Get Him to the Greek Blu-ray Review
PictureGet Him to the Greek comes to UK Region Free Blu-ray presented with a 1080p High Definition video presentation in the movie’s original theatrical aspect ratio of widescreen 1.85:1. Detail is fantastic throughout, retaining clarity despite the difficulties presented by some of the filming conditions and techniques (particularly the adventurous Music Videos). There’s absolutely no softness, facial close-ups looking superbly authentic, and there’s no sign of any assistance from of edge enhancement techniques. The colour scheme is broad and daring, with some very vivid and bright tones on offer indeed, and they are all represented well here. Even the concert footage looks fantastic. If there was one slight niggle, it would be the black levels, which don’t seem to be quite right, often becoming a little too overpowering for the proceedings – although this only really shows up in a few of the night sequences, so it shouldn’t really trouble you, and certainly won’t interfere with your viewing pleasure. All in all it’s a rock solid video presentation, especially for a comedy. Whilst not really demo material, it is very good nonetheless.
SoundOn the aural front I found this track largely impossible to flaw, which is tremendous news since the movie is so damn music-orientated. Presented with a superior DTS-HD Master Audio 5.1 mix, the material is so colourful it creates a wonderful sound environment within your living room, not just during the raucous party scenes, nor the expansive concert footage, but with every single music track they play throughout the movie (and they play almost non-stop). Seriously, the dialogue, whilst largely coming across clearly and coherently – has to fight hard to share the limelight with the numerous tracks. Effects are fairly limited, a few gunshots at the beginnings, some transportation noises and other mostly ambient stuff, and although they do give the surrounds some material to be working on, the majority comes from those aforementioned song tracks which are relentlessly superb. A cracking track, there’s nothing to complain about here, unless you don’t like bass.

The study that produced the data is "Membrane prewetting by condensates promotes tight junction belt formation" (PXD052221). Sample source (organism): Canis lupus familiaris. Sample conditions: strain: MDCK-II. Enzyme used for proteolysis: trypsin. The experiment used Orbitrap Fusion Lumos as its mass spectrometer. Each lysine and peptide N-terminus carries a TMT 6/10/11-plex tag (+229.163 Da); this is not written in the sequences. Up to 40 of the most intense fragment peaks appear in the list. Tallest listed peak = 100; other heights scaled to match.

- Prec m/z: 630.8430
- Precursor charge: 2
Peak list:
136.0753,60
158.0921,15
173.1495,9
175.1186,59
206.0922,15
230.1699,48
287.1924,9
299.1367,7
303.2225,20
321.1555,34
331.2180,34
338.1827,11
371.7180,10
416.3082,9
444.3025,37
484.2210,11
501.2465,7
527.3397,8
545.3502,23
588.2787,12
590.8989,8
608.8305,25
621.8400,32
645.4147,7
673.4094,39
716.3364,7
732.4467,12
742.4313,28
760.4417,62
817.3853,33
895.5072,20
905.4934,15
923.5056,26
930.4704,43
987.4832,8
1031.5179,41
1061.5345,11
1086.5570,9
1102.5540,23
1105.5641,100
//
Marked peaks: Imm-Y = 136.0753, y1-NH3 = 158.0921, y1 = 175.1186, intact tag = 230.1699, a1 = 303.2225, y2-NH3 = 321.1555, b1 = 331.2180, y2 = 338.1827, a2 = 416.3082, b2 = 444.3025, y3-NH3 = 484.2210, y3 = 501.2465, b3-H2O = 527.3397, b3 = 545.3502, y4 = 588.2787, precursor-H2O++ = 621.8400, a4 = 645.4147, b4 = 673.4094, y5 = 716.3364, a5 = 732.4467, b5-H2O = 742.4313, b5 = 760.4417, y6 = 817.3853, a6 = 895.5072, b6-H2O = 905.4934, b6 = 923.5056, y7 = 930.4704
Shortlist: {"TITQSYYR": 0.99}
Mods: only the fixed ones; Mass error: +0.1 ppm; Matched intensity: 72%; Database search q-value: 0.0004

ExtrasIt should be noted that there are two different cuts of the movie: the Theatrical Cut and the Extended Party Edition. I didn’t see the movie in the cinema, so it’s difficult to note all of the differences in retrospect, but it’s basically an extra 5 minutes of footage, which pushes a few of the scenes further into the extreme, adding more profanity, more drug use, a great scene with 'the jazz man' and a funny jogging montage. It will be the preferred option for the majority, but you have to remember to change the version on disc startup, an unnecessarily lengthy task when what they usually do is give you the option when you hit ‘play’. In terms of extra material, Get Him to the Greek comes with arguably the most spectacular extras package that I have ever seen adorn a comedy. The Deleted Footage alone would be enough to make another whole movie (counting the alternate scenes, lines and faked music videos), which I have never seen on any release (least of all a release which already comes with two different versions of the movie). Whilst some of the extras are housed on the movie disc (like the Commentary, Documentaries and Music Extras) the meat of the extra footage comes on the second disc. Unfortunately Disc 2 is just an SD-DVD. I suspect it’s the same as the second disc available with the DVD release – I mean it’s exactly the same disc – which is a little cheap of the Studios but, that said, at least the damn thing loads pretty quickly (unlike the main Blu-ray which has about 4 loading segments!), and who can really complain about all of this extra material?